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This Bookstore Sells Only One Book at a Time


A book is seen at the Morioka Shoten, a tiny bookstore in the backstreets of Ginza in Tokyo, Japan. The store seems just one title at a time. David MAREUIL/Anadolu Agency/Getty Images
A book is seen at the Morioka Shoten, a tiny bookstore in the backstreets of Ginza in Tokyo, Japan. The store seems just one title at a time. David MAREUIL/Anadolu Agency/Getty Images

Look out, Amazon. Morioka Shoten is here.

A clean, minimalist bookstore in both looks and offerings, the one-room shop in Tokyo's Ginza district contains just a table, desk and chest of drawers. The chest of drawers serves as a counter, while the table is topped with a small stack of books -- all of which are the same. And that's the concept behind this unique shop: a single-room bookstore containing a single book.

Japanese women check a book at the Morioka Shoten.
Japanese women check a book at the Morioka Shoten.
David MAREUIL/Anadolu Agency/Getty Image

Owner Yoshiyuki Morioka, an experienced bookseller, came up with the idea for his new store as a way of enhancing readers' intimacy with a particular book. Each featured tome has the shop to itself for six days. During that  time, its theme is enhanced by related artwork and other objects. (For instance, if showcasing a book on flowers, some of the flowers that appeared in the book would grace the store). The book's author and editor also are encouraged to hang out in the store as much as possible during the book's six-day run. All of this, Morioka told The Guardian in December 2015, is intended to make customers feel as though they are being ushered inside of a particular book, and so that purchasing and enjoying a book becomes a "three-dimensional ambience and experience."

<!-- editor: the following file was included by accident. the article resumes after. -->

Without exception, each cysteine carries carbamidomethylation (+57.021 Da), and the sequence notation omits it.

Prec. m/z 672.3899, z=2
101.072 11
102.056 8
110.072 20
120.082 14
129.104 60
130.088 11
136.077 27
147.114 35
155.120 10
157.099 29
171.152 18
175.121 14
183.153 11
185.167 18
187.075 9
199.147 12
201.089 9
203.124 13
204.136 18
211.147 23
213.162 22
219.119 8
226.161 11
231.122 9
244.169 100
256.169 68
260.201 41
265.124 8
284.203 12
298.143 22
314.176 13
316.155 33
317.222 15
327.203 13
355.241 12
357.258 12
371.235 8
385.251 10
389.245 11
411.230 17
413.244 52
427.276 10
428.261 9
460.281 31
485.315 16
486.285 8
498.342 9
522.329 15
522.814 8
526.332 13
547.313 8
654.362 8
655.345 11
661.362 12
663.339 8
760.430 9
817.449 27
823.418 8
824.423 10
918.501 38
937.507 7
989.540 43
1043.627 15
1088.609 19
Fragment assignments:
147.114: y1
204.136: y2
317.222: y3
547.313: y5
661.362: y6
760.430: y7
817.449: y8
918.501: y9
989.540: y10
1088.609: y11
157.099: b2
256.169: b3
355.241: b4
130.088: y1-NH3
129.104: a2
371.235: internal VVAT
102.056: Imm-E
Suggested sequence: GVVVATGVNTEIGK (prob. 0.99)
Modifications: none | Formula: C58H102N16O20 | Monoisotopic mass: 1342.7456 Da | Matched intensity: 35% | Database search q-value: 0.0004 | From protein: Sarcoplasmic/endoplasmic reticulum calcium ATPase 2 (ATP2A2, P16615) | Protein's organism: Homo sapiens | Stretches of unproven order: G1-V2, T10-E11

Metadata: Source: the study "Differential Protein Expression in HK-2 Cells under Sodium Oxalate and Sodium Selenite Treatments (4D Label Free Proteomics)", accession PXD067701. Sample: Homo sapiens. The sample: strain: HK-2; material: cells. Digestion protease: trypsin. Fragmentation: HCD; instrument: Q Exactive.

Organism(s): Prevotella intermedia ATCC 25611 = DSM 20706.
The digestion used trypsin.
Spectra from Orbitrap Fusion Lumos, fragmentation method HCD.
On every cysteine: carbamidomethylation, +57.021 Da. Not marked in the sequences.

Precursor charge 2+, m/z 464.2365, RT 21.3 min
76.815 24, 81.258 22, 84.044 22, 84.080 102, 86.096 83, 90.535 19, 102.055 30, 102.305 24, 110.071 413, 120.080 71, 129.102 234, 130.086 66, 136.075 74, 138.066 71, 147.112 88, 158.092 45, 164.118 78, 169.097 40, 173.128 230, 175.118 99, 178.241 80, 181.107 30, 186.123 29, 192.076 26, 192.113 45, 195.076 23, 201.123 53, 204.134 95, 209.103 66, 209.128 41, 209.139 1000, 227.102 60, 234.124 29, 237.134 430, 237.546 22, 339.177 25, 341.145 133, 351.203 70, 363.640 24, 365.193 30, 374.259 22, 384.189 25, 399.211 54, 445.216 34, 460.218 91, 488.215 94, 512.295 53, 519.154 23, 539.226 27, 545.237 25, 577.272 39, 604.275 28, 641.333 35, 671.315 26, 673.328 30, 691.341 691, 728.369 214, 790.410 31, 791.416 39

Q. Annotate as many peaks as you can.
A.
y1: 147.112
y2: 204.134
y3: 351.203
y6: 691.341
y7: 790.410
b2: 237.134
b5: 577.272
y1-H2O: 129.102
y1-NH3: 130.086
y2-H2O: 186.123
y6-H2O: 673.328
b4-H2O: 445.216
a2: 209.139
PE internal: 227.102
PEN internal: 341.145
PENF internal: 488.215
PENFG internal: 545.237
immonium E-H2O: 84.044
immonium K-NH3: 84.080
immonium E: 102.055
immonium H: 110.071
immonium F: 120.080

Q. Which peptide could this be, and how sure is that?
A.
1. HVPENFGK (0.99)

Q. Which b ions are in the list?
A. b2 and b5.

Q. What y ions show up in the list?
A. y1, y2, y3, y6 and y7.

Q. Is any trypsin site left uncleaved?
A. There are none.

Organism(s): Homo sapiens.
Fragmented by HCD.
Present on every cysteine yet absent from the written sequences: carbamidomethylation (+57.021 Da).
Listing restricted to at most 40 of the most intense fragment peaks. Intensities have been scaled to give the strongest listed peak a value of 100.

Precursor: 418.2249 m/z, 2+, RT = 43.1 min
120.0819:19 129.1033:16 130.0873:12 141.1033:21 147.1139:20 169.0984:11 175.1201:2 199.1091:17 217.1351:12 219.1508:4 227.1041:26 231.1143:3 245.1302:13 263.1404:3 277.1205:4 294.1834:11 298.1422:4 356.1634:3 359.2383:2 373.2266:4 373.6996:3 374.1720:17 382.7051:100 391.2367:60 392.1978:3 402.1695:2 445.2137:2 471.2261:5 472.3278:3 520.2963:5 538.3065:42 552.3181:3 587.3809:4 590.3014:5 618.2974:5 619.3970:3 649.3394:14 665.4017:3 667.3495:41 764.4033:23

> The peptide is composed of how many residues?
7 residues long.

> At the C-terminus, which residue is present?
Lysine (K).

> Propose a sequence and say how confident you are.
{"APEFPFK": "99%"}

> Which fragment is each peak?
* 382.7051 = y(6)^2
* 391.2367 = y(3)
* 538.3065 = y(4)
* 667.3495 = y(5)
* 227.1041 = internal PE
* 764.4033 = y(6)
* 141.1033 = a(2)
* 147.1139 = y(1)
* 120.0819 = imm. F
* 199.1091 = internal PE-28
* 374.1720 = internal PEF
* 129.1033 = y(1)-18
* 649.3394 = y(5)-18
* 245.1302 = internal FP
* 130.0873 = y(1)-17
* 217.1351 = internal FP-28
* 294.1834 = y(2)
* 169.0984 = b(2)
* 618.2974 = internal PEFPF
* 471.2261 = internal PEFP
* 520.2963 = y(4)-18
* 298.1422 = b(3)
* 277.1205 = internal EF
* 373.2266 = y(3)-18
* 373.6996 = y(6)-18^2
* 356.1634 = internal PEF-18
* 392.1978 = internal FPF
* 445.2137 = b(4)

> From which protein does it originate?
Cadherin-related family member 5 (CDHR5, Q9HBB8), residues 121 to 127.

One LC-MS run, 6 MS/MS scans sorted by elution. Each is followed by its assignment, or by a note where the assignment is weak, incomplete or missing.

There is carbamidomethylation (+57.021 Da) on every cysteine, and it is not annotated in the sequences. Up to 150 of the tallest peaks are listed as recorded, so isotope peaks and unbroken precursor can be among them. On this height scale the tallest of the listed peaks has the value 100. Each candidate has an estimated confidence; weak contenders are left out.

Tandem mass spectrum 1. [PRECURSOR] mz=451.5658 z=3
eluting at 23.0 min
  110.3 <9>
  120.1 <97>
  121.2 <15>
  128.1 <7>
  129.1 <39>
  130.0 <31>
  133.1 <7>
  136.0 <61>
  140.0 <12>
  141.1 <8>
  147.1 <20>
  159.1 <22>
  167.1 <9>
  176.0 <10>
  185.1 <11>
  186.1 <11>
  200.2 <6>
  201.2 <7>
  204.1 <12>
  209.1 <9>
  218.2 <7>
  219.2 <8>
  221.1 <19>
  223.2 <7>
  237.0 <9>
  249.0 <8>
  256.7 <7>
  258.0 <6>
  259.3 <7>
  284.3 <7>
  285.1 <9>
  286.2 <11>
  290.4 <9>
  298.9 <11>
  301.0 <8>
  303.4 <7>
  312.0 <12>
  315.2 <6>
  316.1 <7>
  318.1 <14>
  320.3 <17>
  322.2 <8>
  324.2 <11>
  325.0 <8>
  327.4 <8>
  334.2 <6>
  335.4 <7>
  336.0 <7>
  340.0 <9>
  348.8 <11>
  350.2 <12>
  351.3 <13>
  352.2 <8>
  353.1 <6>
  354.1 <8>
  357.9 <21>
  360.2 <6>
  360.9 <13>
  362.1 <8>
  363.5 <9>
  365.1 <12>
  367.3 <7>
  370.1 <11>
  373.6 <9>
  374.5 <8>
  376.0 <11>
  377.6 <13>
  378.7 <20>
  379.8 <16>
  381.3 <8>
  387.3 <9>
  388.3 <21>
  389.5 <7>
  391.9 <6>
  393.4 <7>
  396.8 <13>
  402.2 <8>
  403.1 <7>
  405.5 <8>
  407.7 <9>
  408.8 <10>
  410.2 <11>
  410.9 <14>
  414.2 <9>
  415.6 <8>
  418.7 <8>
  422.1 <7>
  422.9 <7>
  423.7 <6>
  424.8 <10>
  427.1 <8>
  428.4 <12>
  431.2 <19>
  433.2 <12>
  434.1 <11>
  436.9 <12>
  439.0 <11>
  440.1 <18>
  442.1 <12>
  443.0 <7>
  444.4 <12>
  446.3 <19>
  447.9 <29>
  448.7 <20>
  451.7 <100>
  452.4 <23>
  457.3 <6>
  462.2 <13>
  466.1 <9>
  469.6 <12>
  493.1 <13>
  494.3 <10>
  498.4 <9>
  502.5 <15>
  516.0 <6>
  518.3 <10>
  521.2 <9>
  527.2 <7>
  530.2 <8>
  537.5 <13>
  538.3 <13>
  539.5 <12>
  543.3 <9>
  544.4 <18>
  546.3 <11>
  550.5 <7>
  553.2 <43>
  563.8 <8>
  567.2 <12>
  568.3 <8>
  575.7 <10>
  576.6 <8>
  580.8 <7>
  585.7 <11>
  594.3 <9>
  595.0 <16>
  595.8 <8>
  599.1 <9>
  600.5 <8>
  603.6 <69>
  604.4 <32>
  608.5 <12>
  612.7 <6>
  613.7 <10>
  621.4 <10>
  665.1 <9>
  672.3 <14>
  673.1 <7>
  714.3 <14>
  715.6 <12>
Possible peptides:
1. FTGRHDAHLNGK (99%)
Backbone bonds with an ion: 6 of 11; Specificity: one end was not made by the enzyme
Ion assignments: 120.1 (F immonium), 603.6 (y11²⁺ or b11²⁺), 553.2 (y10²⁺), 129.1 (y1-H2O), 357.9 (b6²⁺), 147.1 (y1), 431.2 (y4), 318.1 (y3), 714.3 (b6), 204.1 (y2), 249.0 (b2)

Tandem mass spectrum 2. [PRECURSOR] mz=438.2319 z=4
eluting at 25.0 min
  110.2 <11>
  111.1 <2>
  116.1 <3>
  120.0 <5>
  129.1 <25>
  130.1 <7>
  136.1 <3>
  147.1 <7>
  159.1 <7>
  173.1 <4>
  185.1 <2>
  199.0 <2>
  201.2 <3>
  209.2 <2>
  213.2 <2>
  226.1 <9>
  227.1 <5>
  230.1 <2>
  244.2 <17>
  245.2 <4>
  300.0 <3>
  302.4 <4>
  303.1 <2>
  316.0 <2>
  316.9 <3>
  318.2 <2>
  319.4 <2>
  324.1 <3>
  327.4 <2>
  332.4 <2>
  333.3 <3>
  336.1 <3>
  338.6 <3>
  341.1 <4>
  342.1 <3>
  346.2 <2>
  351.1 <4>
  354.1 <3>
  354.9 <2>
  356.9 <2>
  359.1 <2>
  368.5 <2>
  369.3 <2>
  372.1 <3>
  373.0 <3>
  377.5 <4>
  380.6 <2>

His approach appears to be working. In the shop's first seven months of business, Morioka sold 2,100 books with customers stopping in from all over the world.

Morioka developed the concept for his new store during the decade he ran a traditional bookshop. That store typically featured about 200 books, and over time Morioka noticed two things. First, customers often appeared overwhelmed or flummoxed by the number of available titles. And second, whenever he organized book launches, they drew a lot of people. So, if people craved more simplicity in offerings and also liked to gather to celebrate a certain title, why not create a one-book shop to tap into both of these preferences?

Today, with giants like Amazon dominating the bookselling market and e-books on the rise, Morioka's shop might be just the thing anti-establishment readers are seeking.